Letters from the Inside

by John Marsden

When Mandy and Tracey first begin exchanging letters as pen pals, everything seems... read more

When Mandy and Tracey first begin exchanging letters as pen pals, everything seems straightforward as they write about school, home, their love lives. As the letters grow more personal, a real friendship begins to take hold. At the same time, Mandy begins to suspect that Tracey is not always being honest about the details of her life. When her suspicion is confirmed, she presses Tracey to tell the truth - and the truth is that Tracey is in prison. Tracey expects this will scare Mandy off, but Mandy continues to write - about her daily life and about the problems in her own life - most of which center on her violent older brother, while Tracey slowly reveals more and more about her own life in prison. While she won't tell Mandy the crime she committed, the tough, hard-edged girl Tracey describes herself as being is not the person Mandy recognizes as the real Tracey - the Tracey who reveals herself in her writing. With Mandy's support and encouragement, Tracey begins to drop the tough facade and dares to imagine a life beyond the walls of prison when she turns 21. Told entirely through the correspondence, this intense novel moves skillfully from the mind of one young woman to the other, and its masterful pacing establishes and then heightens the anxiety as it draws toward a conclusion that is devastating in its implications. (Age 15 and older)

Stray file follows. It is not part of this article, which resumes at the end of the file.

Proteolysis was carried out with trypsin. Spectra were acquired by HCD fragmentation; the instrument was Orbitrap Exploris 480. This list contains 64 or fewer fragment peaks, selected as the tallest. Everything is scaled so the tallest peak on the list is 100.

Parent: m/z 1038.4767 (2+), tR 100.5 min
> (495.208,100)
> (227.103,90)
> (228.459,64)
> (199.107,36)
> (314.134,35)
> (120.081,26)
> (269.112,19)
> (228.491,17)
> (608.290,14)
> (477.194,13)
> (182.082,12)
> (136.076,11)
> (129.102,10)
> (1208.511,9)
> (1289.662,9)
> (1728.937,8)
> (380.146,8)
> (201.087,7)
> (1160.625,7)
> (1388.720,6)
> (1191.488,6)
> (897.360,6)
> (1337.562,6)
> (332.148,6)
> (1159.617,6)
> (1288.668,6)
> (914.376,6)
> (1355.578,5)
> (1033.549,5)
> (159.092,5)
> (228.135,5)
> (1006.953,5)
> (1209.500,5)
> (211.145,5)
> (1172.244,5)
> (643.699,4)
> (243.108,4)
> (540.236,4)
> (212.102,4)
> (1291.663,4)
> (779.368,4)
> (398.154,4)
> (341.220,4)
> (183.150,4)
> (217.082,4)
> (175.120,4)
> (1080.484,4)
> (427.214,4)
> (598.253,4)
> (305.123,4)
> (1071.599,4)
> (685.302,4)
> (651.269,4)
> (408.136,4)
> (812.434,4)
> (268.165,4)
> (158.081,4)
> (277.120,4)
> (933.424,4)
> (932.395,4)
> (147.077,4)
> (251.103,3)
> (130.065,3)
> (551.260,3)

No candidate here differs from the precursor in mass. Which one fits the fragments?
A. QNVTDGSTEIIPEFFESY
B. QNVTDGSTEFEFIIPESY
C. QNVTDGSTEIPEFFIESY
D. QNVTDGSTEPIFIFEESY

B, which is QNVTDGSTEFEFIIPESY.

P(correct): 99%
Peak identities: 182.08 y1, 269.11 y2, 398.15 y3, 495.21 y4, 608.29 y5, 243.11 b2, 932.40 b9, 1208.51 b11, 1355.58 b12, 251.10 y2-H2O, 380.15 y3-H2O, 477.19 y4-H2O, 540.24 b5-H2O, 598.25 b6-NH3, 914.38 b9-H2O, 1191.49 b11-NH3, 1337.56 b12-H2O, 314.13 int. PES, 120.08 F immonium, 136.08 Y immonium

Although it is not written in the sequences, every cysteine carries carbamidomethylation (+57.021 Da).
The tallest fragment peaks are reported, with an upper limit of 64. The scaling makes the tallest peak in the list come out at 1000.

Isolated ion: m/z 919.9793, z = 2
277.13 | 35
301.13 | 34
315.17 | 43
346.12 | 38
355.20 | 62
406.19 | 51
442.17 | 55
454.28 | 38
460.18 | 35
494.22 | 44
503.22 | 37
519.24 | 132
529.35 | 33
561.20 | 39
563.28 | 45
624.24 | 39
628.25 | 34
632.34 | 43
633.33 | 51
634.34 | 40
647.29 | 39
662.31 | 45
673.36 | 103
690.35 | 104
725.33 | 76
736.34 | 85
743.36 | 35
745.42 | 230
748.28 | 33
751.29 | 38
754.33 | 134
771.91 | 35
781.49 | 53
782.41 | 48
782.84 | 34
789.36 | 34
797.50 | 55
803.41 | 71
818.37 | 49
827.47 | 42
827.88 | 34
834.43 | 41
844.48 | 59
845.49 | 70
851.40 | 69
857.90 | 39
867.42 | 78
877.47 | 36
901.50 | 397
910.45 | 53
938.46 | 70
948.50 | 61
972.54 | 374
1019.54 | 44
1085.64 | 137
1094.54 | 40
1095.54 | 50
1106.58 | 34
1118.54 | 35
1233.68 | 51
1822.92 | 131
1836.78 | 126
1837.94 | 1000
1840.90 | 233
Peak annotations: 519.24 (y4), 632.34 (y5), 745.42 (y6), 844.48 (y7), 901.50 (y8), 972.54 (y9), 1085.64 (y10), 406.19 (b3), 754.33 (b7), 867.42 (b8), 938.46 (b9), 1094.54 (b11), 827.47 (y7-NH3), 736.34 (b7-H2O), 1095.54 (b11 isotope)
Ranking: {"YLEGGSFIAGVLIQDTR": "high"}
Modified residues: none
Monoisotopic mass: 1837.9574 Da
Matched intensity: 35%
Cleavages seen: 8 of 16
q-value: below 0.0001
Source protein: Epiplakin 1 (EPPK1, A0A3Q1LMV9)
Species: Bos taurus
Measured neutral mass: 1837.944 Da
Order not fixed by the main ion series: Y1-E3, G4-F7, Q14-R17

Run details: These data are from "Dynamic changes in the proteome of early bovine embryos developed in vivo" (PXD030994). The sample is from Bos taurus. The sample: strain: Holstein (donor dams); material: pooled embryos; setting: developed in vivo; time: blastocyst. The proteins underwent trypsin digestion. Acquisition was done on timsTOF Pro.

© Cooperative Children's Book Center, Univ. of Wisconsin - Madison, 1994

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